PERFORMANCE: A foundation trust has calculated new-look hospital mortality rates for all hospitals and sent them to trusts as a “heads up”, before they are revealed to the public later this year.

The summary-level hospital mortality indicator has been approved by the Department of Health as an officially-endorsed hospital-wide death rate. The first figures are due to be published by the NHS Information Centre later this year.

But an email from University Hospital Birmingham Foundation Trust medical director Dave Rosser to other trusts includes their own figure under the new measure and showing how it compares to other trusts, although other trusts’ results are anonymised.

The letter says: “While I do not believe that this indicator… is any more a true or accurate measure of a hospital’s clinical quality than the [hospital standardised mortality ratio, a similar and disputed measure], I am only too well aware of the negative publicity and public anxiety that release of this number may cause.”

UBH has previously performed badly on the HSMR and other metrics produced by Dr Foster Intelligence.

The letter says: “The UHB informatics team has calculated the SHMI for trusts in England and we have decided to make this available to every trust in order to give you advance notice in case you feel any actions are required prior to its general release.”

The letter - sent at the end of last month - also offers trusts access to an online system run by UHB which will include their mortality figures for clinical specialties, as well as the hospital overall. It says after a week’s free access the trust will charge for access to that service because “there are considerable costs associated with maintaining and continuing to develop this service”.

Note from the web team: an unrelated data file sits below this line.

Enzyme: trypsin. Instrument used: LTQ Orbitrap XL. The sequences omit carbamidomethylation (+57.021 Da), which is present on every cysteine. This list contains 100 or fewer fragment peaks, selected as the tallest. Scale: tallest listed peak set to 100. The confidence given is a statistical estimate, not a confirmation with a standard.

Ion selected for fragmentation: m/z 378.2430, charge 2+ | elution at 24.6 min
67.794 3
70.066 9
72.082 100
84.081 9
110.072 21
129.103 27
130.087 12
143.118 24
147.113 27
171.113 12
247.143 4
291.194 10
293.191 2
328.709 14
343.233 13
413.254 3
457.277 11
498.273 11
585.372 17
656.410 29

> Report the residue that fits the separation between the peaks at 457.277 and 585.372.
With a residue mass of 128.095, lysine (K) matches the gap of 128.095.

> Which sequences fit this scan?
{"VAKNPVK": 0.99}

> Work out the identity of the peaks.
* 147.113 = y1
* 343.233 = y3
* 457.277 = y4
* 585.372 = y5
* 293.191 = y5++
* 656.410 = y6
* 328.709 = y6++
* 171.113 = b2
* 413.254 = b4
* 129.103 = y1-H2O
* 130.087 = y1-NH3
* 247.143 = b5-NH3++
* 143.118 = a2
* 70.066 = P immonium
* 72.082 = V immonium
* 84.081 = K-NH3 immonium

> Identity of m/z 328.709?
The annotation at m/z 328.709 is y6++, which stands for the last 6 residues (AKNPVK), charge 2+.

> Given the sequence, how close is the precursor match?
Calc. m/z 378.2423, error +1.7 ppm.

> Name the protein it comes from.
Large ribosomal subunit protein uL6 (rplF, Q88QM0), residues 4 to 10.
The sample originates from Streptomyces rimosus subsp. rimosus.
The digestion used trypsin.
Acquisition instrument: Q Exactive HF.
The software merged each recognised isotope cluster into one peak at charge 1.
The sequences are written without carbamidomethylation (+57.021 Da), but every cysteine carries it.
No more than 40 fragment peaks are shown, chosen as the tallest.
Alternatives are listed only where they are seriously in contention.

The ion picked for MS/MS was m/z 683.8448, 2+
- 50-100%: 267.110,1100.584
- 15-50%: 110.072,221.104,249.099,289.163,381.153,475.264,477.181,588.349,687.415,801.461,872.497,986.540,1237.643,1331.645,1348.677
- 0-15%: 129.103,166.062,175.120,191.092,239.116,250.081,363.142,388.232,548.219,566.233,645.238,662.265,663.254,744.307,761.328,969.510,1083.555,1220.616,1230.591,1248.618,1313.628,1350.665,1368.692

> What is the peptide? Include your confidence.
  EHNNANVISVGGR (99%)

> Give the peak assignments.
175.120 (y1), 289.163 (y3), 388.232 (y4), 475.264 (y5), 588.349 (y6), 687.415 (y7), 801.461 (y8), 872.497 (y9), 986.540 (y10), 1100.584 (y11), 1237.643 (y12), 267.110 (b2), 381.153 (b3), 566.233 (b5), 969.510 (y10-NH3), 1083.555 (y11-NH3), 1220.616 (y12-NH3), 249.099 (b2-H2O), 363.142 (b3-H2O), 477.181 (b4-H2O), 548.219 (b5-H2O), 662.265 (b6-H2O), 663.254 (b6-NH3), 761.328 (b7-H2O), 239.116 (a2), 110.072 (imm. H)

Dr Rosser told HSJ he accepted the “official” SHMI figures would be those published by the Information Centre later in the year, but said he was confident those sent out were correct under the current agreed methodology.

He said: “I am very keen people understand the fact we have calculated this doesn’t mean we give them much credence [as a useful measure of care quality].

“The purpose of putting it out is to say, ‘This will go in the press when it is released so here is a heads up.’”

Dr Rosser said he did not want to make money from the SHMI because he did not think it was useful information, but was hoping income from access to its quality information system, called UHB Healthcare Evaluation Data, could be reinvested in developing it.

He said he believed monitoring “blips” in a hospital’s mortality figures was useful but not judging trusts’ quality by comparing different figures.

A DH-convened group designed the SHMI following rows about the reliability of the HSMR and the fact other similar measures produced different results.